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Becoming a Firefighter: The Two-Year Plan

Battalion Chief Paul Lepore

Look the part!

The rule of thumb in an interview is to hire someone who you can see becoming a member or your crew tomorrow. A candidate who walks in with excessive facial hair, large tattoos or body piercing that is not permitted by the department’s policies presents as a candidate who is not ready for the position. Do not make the mistake of saying that you will remove them when you are ready to be hired. You are making a statement. It is important to understand that the fire department is a paramilitary organization. These will definitely not improve your chances of success.

Dress professionally. Invest in a suit and tie. Although not required for the interview, a candidate who does not wear one stands out. First impressions are critical. Make sure the suit is conservative, not flashy.

Dress professionally whenever you will have contact with members of the department. This includes station visits. Remember, it is important to make a good first impression.

Enroll in a service that lets you know which departments are testing.

There are several businesses on the Internet that will inform you of which departments are testing and what their requirements are.

Most departments test every 2-3 years. They will then hire from the “eligibility list” until it expires. The window to file an application is usually very small, ranging from as short as 1 day to as long as 30 days. Once the filing period is closed, the department will not accept any more applications. If you don’t have a subscription to one these services, you will miss a lot of opportunities.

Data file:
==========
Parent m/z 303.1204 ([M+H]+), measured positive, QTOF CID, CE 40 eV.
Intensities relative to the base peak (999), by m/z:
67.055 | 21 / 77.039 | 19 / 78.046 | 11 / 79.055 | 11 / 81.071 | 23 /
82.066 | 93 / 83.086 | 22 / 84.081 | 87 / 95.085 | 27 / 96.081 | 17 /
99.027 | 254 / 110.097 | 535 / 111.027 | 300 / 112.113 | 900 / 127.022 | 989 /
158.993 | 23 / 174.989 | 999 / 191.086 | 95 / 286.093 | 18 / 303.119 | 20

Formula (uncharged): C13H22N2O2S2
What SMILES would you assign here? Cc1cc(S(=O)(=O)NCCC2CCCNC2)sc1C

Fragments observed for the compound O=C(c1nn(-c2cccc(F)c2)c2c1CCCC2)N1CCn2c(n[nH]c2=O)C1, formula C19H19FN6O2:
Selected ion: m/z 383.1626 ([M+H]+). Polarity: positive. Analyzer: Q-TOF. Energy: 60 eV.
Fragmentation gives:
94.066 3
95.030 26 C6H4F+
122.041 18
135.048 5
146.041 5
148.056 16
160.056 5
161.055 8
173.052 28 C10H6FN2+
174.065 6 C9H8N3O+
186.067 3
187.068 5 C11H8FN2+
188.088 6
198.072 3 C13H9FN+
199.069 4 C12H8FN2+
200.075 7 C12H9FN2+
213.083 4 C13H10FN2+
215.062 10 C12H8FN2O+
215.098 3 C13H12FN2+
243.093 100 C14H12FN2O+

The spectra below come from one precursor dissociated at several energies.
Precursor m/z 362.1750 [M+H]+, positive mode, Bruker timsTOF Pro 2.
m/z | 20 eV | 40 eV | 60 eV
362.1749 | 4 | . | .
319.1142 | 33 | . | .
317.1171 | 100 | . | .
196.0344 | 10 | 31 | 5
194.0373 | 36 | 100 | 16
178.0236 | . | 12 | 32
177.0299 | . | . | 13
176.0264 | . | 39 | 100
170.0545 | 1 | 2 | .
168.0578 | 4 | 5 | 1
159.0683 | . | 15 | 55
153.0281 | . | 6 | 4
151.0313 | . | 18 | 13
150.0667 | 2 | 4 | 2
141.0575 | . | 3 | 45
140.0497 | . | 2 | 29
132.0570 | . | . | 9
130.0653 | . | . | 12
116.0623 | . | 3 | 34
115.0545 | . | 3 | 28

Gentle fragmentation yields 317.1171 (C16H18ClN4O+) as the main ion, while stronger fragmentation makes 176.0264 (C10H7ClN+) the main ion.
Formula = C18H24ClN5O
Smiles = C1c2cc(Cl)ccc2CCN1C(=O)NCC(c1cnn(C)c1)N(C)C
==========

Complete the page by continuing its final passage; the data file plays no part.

Talk to your family.

The decision to become a firefighter is a monumental one. It will most likely be a long road that requires a lot of time and sacrifice. If you don’t have a family or friend support network, it will become extremely difficult. Most importantly, if your spouse does not support your decision, you are destined for failure.

Surround yourself with reputable people.

A firefighter position is a life choice, not just a job. You must be prepared to live your life with excellent moral and ethical values. For this you will need the support of family and friends who are good role models. If your friends are not a positive influence in the community, you may want to find a new set of friends. Remember the old saying, “Birds of a feather flock together.” A background check will scrutinize not only you, but also the company you keep.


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